Ticagrelor tablets (Brilique)

You will be given two 90 mg tablets to take as your first dose. After this, take one 90 mg tablet twice a day, preferably in the morning and evening.

It is likely you will be prescribed ticagrelor for a period of up to twelve months. If there is a need for you to take it for longer than this, your dose will be reduced to 60 mg twice daily.

The most common unwanted effects are an increased risk of bleeding, and feeling short of breath.
Type of medicineAn antiplatelet medicine
Used forPreventing clots from forming in blood vessels (in people with acute coronary syndrome or in people who have previously had a heart attack)
Also calledBrilique®
Available asTablets

In your blood there are 'sticky' cells called platelets. When you cut yourself, the platelets stick to each other (clot) to seal the wound. Sometimes platelets stick to each other inside an artery - this is called a thrombus. If a thrombus forms in a blood vessel around your heart, this reduces the flow of blood to your heart. The term acute coronary syndrome (ACS) covers a range of disorders that are caused by this underlying problem. It may mean that you have had a heart attack, or that you have angina pain that is not well controlled. Antiplatelet medicines reduce the stickiness of platelets, and this helps prevent the platelets from sticking to the inside of an artery and forming a thrombus. This reduces the chances of you having a heart attack or stroke.

Ticagrelor is an antiplatelet medicine. Your doctor will also prescribe aspirin for you to take alongside ticagrelor. Aspirin is another antiplatelet medicine. A course of treatment with ticagrelor typically lasts for up to 12 months, whereas treatment with aspirin is likely to be lifelong.

If you require a procedure to open a blocked artery in your heart because you have already had a heart attack or because you have unstable angina, you could be given a single dose of ticagrelor during the procedure.

Some medicines are not suitable for people with certain conditions, and sometimes a medicine can only be used if extra care is taken. For these reasons, before you start taking ticagrelor tablets it is important that your doctor knows:

  • If you have a condition which causes bleeding, such as a recent wound or a stomach ulcer.
  • If you have any breathing difficulties, such as asthma or chronic obstructive pulmonary disease (COPD). Ticagrelor can make these conditions worse.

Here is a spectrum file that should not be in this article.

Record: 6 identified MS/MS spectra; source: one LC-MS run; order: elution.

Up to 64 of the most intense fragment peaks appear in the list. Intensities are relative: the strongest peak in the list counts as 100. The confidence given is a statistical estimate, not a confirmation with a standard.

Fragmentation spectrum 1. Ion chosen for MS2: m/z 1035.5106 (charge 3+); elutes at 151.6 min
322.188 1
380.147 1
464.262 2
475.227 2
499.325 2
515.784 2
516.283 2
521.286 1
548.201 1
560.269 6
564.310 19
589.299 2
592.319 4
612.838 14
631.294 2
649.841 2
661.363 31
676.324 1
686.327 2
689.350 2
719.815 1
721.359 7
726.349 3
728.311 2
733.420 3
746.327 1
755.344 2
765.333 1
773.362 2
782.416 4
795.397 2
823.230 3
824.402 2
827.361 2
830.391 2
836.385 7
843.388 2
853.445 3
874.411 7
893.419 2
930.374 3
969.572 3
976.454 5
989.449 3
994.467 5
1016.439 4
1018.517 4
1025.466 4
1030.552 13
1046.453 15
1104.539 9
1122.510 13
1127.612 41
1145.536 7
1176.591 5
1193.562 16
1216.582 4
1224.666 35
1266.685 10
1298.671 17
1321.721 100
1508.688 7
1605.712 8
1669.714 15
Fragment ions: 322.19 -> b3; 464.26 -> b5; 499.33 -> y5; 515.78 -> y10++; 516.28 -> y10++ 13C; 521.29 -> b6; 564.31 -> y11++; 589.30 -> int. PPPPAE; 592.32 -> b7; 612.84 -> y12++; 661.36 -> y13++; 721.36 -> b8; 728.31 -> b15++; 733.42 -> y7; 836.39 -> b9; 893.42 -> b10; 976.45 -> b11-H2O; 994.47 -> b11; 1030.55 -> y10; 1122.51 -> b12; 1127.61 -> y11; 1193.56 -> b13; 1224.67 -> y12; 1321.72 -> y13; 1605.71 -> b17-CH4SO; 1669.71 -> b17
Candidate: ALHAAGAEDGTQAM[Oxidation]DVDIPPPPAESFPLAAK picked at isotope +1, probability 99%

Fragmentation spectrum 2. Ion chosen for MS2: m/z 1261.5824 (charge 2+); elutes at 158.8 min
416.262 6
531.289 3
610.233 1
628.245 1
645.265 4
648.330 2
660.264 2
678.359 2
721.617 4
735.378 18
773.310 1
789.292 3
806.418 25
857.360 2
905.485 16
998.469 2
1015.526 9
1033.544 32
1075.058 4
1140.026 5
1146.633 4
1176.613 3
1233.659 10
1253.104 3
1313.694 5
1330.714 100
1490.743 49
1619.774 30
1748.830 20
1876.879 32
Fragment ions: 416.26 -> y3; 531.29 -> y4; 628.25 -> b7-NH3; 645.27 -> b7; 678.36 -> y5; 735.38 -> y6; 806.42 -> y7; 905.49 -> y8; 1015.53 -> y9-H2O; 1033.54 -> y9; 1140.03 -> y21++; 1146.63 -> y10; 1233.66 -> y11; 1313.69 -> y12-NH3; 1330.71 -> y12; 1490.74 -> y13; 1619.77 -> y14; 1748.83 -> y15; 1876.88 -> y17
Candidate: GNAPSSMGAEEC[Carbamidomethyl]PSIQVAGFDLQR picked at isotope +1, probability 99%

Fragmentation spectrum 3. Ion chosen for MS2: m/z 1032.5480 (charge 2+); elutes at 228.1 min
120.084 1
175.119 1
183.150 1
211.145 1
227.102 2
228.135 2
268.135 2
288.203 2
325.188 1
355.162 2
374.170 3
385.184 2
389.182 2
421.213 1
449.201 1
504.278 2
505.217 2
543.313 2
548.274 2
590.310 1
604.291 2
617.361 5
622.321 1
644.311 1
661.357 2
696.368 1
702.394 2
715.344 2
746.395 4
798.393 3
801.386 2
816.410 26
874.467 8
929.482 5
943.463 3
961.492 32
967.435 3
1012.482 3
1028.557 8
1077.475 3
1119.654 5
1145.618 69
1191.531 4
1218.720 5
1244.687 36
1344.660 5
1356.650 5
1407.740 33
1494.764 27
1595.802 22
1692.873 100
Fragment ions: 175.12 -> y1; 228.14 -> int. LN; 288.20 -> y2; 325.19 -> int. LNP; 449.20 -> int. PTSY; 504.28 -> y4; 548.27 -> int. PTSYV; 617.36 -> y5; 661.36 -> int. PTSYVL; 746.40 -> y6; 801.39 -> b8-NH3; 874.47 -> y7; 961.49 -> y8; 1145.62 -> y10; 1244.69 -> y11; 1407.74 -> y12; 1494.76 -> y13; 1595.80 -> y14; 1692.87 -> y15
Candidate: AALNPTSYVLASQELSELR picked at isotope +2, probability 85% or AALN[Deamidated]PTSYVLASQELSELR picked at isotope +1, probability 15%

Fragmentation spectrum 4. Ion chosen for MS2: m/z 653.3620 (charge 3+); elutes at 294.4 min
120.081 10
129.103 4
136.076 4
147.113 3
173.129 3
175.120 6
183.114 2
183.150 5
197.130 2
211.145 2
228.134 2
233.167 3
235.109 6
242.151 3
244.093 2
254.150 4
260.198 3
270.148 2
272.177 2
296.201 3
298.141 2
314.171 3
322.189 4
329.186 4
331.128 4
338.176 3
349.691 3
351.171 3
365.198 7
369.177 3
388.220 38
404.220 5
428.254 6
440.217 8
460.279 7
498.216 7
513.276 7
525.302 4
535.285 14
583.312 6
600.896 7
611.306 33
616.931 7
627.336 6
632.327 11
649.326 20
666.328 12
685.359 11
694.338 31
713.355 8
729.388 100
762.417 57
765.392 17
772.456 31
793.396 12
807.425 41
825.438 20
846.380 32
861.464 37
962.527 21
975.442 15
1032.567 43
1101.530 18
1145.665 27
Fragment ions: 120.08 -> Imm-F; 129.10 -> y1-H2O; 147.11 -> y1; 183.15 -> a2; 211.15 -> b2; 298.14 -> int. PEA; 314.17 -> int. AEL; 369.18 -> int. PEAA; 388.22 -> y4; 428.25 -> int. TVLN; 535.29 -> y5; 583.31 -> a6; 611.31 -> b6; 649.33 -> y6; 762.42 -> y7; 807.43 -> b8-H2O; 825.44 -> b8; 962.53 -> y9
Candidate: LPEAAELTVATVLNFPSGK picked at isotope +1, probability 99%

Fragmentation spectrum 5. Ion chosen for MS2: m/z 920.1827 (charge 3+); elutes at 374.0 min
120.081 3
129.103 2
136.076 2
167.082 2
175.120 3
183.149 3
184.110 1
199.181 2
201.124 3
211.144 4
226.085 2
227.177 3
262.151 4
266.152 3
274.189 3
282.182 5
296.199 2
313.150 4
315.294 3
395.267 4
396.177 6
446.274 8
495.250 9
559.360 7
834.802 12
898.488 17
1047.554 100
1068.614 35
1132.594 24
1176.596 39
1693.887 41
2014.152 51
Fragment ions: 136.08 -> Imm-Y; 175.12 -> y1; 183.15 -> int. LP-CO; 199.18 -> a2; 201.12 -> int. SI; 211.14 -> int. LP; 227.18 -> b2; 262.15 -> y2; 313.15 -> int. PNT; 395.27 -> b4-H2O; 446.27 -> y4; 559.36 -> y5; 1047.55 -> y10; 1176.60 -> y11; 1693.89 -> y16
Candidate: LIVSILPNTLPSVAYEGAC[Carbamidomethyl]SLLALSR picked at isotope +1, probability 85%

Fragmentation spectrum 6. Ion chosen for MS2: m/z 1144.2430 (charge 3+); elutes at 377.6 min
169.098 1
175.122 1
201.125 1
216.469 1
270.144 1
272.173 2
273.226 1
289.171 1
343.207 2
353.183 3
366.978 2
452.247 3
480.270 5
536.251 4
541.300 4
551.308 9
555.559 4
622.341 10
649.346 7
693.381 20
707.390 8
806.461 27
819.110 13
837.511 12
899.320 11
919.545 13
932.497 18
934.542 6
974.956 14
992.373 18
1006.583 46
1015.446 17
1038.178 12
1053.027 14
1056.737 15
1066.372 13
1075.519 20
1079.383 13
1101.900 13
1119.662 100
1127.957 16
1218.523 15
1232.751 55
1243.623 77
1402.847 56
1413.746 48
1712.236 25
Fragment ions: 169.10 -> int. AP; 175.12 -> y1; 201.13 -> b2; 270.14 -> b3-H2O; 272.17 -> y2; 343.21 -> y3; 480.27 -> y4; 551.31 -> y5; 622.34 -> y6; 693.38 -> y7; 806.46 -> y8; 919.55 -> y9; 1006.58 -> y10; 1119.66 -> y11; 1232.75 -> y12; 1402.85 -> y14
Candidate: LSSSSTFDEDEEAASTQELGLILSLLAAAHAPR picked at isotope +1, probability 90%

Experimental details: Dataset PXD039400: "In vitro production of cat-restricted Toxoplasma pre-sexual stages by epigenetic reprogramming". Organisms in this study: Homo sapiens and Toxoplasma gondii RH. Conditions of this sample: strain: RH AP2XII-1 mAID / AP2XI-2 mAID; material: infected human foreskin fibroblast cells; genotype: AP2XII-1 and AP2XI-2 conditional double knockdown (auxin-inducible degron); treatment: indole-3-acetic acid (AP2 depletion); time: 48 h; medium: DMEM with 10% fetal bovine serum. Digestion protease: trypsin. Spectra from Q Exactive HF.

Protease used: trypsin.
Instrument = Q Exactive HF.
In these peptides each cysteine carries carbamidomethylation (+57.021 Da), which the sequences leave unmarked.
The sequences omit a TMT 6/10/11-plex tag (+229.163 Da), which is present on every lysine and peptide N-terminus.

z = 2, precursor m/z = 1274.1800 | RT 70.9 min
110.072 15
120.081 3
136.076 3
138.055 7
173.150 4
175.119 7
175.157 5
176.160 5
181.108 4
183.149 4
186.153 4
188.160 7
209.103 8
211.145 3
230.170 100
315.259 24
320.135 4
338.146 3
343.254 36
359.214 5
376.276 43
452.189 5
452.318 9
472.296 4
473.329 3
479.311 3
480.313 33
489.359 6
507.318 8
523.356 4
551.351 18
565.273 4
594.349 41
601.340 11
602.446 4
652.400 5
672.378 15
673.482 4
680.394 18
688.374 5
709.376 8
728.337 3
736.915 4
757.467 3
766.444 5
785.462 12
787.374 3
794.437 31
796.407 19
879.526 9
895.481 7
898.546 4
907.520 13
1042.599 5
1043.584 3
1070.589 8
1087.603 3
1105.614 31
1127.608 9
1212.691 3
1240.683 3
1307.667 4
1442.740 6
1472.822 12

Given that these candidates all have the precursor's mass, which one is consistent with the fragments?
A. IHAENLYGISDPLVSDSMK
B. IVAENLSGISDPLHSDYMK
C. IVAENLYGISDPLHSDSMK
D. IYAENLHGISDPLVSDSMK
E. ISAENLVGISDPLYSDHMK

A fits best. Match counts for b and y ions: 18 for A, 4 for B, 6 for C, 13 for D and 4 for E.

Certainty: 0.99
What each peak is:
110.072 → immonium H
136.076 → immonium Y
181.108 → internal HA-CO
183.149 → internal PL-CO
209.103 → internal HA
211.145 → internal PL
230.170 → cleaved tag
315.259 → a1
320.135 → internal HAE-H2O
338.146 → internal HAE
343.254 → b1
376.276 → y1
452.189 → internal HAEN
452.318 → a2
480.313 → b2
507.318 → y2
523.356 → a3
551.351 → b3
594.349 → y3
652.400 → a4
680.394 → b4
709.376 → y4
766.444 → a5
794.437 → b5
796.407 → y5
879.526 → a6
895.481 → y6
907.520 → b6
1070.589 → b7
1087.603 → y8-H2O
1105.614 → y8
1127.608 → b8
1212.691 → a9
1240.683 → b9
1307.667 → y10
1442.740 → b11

• If you have any other heart condition, or an abnormal heart rate.
  • If you have ever had a stroke caused by bleeding in your brain, a condition called intracranial haemorrhage.
  • If you have ever been told you have high blood levels of uric acid, or gout.
  • If you are pregnant or breast-feeding.
  • If you have any problems with the way your liver works.
  • If you have ever had an allergic reaction to a medicine.
  • If you are taking any other medicines. This includes any medicines you are taking which are available to buy without a prescription, as well as herbal and complementary medicines.
  • Before you start the treatment, read the manufacturer's printed information leaflet from inside the pack. It will give you more information about ticagrelor, and it will also provide you with a full list of the side-effects which you could experience from taking it.
  • Take the tablets exactly as your doctor tells you to. On the first day of treatment, you will be given two 90 mg tablets to take at the same time so that you get sufficient medicine into your bloodstream to begin with. After this, you will be prescribed a dose of 90 mg twice a day. A course of treatment with ticagrelor often lasts for up to 12 months. If you have had a heart attack, your doctor may want you to continue to take ticagrelor even after the 12-month course has finished. If so, it will be at a lower dose of 60 mg twice daily.
  • Try to take your doses around the same times of day each day, preferably in the morning and the evening. This will help you to remember to take ticagrelor regularly.
  • Most people find that they can swallow the tablet whole with a drink of water. However, you can crush the tablet into a fine powder and take it stirred into a small glass of water if you prefer, providing that you swallow the mixture straight after making it.